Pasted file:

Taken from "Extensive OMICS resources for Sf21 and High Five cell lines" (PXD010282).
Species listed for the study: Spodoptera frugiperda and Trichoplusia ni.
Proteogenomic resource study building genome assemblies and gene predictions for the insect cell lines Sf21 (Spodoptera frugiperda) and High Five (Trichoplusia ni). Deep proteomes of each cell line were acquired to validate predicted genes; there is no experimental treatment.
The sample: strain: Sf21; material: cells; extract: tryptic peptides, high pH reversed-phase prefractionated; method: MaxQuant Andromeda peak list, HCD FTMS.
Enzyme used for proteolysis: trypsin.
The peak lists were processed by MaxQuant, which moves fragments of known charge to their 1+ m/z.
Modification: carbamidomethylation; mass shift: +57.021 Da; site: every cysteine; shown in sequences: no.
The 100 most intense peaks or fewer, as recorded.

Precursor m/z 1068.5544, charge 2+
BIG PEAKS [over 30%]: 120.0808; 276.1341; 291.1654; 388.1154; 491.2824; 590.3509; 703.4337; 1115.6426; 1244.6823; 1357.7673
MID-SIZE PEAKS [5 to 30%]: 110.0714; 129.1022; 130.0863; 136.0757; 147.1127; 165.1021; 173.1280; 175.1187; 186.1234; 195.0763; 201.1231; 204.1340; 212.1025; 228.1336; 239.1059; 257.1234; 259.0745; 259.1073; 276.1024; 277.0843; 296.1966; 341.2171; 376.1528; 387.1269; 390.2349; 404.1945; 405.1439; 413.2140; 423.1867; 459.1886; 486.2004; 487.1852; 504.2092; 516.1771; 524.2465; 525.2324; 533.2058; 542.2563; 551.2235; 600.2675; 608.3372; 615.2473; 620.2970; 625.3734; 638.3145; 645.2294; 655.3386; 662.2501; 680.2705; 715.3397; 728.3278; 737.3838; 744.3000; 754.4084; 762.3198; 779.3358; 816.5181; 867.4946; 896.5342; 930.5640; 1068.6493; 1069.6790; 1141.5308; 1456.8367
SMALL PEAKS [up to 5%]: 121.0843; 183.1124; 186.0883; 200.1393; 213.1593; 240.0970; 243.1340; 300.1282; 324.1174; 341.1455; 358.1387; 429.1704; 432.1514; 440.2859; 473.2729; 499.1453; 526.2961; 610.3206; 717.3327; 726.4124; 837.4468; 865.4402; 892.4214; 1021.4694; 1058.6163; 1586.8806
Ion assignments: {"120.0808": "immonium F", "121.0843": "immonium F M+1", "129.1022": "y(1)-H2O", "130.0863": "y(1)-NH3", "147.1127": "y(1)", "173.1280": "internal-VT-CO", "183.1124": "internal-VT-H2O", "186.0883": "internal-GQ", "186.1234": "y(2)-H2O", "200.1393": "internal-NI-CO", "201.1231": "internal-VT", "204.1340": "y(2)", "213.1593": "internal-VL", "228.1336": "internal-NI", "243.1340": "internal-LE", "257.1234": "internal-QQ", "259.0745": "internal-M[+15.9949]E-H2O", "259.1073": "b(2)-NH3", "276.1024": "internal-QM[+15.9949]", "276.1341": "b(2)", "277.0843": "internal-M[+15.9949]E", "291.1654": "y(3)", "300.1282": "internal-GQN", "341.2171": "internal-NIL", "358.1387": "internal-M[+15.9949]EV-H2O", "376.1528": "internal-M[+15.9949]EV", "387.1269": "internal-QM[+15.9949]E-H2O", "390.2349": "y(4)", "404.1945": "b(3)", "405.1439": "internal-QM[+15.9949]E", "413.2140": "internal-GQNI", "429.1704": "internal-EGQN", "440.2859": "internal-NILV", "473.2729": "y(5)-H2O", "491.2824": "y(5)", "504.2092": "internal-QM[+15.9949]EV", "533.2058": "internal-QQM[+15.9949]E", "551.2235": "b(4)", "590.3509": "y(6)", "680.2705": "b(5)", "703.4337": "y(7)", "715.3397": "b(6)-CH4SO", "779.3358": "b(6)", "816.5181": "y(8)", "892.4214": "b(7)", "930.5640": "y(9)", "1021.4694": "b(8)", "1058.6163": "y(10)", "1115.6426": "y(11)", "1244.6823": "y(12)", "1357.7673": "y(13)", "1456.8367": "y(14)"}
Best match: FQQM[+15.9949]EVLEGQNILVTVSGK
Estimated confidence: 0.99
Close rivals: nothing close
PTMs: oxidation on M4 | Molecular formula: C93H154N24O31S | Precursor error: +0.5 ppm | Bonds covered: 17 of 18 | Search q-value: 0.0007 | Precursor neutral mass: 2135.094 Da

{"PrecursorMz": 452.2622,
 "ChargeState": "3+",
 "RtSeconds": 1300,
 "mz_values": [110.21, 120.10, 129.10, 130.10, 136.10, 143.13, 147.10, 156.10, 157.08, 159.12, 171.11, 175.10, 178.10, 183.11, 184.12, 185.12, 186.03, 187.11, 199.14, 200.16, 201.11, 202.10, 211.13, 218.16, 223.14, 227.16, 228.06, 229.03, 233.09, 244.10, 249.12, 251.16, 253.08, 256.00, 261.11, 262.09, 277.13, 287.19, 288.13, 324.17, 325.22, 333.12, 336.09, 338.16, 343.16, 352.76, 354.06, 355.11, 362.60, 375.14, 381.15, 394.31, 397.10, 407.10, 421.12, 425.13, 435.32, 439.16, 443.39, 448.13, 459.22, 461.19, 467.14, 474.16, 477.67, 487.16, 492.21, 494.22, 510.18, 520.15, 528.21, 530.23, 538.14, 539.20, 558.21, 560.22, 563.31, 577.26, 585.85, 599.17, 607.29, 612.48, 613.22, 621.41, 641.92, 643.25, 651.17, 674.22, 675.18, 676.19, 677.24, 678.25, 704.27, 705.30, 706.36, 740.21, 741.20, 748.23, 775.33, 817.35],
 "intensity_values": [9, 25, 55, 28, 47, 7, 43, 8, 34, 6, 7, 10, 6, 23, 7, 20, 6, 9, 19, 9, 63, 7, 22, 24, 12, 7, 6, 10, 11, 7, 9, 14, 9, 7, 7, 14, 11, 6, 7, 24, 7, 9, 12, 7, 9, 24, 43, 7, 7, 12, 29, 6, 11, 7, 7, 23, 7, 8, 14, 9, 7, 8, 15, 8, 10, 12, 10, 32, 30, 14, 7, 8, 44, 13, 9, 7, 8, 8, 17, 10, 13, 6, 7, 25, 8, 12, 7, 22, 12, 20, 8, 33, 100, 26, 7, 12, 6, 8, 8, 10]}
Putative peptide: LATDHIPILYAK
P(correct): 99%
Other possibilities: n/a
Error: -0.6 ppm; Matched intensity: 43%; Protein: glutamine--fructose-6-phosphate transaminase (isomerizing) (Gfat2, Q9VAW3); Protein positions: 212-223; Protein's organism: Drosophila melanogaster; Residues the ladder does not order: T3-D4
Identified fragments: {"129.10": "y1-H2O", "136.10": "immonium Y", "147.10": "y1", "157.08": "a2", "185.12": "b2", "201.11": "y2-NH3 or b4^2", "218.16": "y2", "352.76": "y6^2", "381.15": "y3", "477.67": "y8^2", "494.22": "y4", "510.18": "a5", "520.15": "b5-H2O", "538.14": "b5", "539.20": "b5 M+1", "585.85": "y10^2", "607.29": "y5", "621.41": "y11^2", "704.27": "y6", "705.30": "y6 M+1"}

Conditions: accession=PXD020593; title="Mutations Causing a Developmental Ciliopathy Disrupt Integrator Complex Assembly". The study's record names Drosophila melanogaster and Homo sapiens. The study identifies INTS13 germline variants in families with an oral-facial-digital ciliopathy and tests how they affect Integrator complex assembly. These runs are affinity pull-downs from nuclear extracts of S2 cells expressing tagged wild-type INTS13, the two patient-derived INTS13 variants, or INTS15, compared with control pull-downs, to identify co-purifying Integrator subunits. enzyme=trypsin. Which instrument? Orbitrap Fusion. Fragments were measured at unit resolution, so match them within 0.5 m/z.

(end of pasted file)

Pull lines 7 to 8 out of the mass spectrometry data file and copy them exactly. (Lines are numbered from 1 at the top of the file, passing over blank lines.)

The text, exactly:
Modification: carbamidomethylation; mass shift: +57.021 Da; site: every cysteine; shown in sequences: no.
The 100 most intense peaks or fewer, as recorded.